By now you've probably read about the ongoing legal wrangling over Oklahoma's constitutional amendment to ban Sharia. There are plenty of reasons to pick on Oklahoma, but it turns out the state actually has plenty of allies in the fight against Islamic law. Per USA Today:
Although Oklahoma's law is the first to come under court scrutiny, legislators in at least seven states, including Arizona, Florida, Louisiana, Oklahoma, South Carolina, Tennessee and Utah, have proposed similar laws, the National Conference of State Legislatures says.
"It's not an issue in Utah," [state rep. Carl Wimmer] says, "but I wanted to make sure it doesn't become an issue in Utah."
Well, that settles it, then.
In an interesting twist, Wimmer (top left) was ultimately forced to withdraw his bill when he discovered that it would have posed significant barriers to Utah companies conducting business overseas. But he's managed to stay busy in the interim, introducing legislation to nullify the Affordable Care Act, criminalize miscarriages, and make the Browning 1911 Utah's state gun.
As you'd expect, most of the major Sharia-related pieces of legislation (like the South Carolina and Florida bills, neither of which passed) don't specifically reference Sharia; it's a lot easier to make your case to the public if you couch it as simply a blanket provision to ward off generic foreign interference.
But the timing—and public statements by their backers—make the intent of the proposals pretty transparent. State representative Ernest Wooton, for instance, who sponsored Louisiana's innocuous-sounding proposal, prefaced testimony on the bill by noting, "there's a movement nationwide to insinuate Sharia or Islamic law into American jurisprudence." Here's Tennessee's bill, which was signed into law, and was sponsored by congresswoman-elect Diane Black—whose district includes the anti-Sharia hotbed of Murfreesboro).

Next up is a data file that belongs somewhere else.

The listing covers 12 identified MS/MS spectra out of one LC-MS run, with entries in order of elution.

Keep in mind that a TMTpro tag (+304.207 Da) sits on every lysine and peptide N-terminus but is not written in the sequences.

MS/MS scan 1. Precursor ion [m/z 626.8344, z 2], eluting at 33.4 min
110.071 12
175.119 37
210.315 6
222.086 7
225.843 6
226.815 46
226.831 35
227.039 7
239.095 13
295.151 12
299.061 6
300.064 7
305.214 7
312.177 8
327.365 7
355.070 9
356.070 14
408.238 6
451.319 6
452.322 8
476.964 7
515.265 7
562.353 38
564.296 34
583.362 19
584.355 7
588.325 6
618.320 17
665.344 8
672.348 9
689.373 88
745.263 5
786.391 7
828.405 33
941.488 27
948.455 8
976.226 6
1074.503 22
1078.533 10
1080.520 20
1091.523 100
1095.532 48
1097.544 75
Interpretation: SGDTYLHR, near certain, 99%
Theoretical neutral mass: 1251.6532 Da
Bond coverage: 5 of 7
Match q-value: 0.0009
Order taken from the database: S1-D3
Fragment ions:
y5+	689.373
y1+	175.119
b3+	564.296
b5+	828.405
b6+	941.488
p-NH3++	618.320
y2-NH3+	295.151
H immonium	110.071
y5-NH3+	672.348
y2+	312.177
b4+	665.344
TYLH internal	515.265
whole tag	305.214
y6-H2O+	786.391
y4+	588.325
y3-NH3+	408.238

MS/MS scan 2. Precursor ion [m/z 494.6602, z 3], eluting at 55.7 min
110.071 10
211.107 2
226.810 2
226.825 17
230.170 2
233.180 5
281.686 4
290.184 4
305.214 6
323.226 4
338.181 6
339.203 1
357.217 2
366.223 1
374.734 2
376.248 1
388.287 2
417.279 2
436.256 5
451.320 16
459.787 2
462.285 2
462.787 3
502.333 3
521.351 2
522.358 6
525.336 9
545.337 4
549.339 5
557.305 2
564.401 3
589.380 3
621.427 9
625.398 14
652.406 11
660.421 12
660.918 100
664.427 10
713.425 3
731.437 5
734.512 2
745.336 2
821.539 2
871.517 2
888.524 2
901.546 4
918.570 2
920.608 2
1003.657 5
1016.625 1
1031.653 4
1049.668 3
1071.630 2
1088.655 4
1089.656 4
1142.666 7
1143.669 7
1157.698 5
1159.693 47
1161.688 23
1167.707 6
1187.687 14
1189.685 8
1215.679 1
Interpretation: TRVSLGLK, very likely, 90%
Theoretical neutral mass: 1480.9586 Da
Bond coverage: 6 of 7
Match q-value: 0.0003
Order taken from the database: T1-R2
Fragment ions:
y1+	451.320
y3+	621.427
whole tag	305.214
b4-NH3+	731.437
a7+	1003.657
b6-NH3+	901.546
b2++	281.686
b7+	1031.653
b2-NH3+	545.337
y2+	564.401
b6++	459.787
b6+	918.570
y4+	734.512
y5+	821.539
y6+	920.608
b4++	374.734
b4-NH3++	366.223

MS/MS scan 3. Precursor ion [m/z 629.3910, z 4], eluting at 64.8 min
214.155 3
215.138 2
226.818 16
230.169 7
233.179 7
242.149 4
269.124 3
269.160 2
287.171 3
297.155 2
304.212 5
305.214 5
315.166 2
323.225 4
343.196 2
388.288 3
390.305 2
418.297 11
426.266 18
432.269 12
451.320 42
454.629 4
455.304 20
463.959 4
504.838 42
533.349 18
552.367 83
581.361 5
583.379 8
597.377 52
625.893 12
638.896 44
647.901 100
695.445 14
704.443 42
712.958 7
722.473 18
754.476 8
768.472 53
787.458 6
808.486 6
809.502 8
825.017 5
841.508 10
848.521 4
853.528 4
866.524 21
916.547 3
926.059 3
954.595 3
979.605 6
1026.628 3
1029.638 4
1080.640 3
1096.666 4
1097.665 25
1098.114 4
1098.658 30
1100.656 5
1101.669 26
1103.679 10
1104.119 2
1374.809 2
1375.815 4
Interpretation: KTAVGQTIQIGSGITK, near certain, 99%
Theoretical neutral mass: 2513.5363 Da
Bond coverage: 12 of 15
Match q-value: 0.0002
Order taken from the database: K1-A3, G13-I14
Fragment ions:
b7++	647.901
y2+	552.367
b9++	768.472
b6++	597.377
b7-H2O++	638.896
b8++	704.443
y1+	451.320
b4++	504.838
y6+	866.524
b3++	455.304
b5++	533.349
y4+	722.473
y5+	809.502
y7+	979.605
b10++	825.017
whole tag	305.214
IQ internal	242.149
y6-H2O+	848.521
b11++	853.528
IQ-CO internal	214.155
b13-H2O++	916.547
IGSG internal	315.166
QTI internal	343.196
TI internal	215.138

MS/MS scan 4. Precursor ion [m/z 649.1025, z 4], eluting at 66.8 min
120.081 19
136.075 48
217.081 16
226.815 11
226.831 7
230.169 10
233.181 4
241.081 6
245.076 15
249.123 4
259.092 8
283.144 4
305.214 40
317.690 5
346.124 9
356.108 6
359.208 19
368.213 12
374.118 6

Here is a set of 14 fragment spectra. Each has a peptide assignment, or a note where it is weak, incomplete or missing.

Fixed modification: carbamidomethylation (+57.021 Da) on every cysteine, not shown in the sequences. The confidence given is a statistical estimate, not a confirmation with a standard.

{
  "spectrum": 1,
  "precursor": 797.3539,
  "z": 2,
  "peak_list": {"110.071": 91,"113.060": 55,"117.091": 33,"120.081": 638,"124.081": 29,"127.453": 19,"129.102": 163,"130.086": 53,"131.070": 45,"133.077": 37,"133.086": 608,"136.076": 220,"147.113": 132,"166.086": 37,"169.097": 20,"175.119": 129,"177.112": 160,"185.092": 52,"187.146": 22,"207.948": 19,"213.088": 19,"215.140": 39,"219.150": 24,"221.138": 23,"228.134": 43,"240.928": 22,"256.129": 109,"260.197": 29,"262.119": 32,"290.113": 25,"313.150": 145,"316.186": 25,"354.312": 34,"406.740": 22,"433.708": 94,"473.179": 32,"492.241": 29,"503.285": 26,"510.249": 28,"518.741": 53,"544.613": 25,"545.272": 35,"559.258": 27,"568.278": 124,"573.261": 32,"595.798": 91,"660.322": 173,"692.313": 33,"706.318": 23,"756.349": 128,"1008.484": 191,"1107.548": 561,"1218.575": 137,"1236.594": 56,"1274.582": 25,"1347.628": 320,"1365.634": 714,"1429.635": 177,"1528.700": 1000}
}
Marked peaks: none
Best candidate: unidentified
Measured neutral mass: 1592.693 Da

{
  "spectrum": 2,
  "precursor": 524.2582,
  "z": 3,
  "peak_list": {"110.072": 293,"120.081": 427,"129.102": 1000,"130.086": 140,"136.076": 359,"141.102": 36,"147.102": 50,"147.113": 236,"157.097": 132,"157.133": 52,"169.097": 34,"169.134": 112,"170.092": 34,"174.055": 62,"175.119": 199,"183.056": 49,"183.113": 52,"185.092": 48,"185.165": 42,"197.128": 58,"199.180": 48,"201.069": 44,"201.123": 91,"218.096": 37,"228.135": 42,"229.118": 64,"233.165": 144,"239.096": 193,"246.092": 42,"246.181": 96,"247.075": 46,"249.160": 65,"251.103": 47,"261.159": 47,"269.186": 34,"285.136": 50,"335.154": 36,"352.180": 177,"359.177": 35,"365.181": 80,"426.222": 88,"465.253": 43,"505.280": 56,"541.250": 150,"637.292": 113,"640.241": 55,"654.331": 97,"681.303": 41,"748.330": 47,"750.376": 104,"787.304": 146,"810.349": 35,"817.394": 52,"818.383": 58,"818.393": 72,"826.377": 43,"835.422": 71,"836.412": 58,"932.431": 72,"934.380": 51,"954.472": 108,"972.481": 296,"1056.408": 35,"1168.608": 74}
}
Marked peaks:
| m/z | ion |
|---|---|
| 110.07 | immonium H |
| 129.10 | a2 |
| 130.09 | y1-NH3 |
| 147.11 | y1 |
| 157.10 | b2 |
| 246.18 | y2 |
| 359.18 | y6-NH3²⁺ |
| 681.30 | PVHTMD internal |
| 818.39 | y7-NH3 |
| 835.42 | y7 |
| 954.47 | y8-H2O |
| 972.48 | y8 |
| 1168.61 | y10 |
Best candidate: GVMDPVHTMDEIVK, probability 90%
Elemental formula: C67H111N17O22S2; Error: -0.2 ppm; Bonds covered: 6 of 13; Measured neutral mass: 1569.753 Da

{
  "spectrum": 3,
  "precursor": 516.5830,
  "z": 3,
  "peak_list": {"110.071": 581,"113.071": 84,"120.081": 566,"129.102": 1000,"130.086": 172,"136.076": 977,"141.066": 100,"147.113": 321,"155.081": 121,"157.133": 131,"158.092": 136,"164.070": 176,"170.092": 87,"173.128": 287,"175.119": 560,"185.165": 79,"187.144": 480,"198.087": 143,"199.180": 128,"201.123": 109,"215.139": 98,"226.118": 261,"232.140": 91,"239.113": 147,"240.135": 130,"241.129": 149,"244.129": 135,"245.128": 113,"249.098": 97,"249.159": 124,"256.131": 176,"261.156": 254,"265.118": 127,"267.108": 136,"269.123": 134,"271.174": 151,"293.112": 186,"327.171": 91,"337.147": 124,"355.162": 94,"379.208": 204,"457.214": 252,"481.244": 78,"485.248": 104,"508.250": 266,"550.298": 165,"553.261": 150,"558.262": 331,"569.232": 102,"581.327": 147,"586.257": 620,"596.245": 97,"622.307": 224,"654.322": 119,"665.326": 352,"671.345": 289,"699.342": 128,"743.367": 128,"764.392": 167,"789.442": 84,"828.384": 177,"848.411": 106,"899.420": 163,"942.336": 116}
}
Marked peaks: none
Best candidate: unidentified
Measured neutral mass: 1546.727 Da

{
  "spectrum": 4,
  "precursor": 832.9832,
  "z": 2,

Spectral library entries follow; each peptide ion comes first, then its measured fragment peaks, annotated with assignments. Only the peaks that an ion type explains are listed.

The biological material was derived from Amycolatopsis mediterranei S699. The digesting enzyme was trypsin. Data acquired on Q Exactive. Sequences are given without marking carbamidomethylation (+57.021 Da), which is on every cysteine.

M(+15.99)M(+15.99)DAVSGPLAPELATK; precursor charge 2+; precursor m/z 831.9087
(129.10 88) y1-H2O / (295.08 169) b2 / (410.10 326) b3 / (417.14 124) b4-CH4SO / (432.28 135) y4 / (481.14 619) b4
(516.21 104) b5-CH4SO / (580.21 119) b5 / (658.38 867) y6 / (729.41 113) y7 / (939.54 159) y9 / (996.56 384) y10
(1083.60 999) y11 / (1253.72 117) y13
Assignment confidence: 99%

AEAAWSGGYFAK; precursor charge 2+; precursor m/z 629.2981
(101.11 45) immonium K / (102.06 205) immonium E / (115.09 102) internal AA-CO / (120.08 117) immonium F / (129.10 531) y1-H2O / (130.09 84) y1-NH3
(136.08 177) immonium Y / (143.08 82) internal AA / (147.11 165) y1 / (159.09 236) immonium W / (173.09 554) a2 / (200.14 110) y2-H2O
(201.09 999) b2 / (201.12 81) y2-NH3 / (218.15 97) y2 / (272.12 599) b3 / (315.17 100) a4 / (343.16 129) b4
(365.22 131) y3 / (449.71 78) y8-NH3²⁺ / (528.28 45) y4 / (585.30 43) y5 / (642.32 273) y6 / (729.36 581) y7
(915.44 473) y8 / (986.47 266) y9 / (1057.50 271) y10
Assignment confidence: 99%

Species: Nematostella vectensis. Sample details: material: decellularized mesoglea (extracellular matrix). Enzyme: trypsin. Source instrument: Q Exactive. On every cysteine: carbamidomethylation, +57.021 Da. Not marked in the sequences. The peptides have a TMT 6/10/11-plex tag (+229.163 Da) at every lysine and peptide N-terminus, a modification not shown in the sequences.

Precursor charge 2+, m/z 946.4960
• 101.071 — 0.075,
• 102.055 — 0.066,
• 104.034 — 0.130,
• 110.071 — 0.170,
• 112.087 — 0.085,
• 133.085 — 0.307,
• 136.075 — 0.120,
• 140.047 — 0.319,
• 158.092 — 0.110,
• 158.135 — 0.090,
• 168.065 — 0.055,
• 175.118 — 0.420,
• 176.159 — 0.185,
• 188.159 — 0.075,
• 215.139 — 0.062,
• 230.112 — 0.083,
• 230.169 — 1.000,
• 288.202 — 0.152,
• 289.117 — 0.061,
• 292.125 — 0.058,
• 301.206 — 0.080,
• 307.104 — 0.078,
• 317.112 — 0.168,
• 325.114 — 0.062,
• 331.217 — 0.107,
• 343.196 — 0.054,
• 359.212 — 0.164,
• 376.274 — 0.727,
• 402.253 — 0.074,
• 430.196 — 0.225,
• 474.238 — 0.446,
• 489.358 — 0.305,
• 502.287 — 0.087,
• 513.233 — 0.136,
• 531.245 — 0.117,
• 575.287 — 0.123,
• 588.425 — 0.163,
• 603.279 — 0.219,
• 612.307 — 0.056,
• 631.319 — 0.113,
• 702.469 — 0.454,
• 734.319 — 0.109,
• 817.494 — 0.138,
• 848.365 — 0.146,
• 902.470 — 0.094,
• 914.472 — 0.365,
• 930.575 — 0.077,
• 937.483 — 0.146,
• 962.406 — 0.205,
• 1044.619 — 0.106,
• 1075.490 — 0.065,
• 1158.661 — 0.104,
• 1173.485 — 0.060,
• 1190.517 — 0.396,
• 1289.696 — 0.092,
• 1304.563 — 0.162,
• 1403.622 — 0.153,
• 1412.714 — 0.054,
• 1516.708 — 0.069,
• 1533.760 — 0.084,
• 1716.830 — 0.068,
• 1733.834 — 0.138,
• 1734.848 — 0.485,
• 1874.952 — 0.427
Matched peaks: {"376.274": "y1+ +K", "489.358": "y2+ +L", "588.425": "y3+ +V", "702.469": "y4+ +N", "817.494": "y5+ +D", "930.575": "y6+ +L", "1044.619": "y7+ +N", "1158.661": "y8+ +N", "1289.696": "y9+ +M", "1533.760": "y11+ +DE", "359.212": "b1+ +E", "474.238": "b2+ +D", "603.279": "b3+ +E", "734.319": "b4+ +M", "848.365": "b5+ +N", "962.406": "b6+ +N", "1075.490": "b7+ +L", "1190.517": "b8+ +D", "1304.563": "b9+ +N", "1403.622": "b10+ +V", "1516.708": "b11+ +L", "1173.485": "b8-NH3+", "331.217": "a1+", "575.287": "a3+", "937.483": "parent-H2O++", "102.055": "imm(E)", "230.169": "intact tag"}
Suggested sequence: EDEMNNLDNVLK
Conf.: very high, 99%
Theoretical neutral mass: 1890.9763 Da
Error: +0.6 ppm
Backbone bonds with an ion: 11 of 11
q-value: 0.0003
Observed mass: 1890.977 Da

And then there's Arizona, which, in characteristic fashion, made everyone else's bill look somewhat tame. Brought to the floor by two legislators who authored the state's birther bill and the S.B. 1070 immigration law, the act (pdf) would have also added canon law, Halacha, and...Karma to the forbidden list. Banning Karma? I see no way that could come back to bite them.
Anyway, it's all a little nuts, but, as RNS reports, Oklahoma's legal hurdles have only inspired activists to redouble their efforts:
[E]ven if this referendum fails in the courts, Sekulow said anti-Shariah activists would not be deterred from introducing similar measures in other states. "We've already started drafting amendments similar to this that would be even more constitutionally airtight," Sekulow said.
To be continued...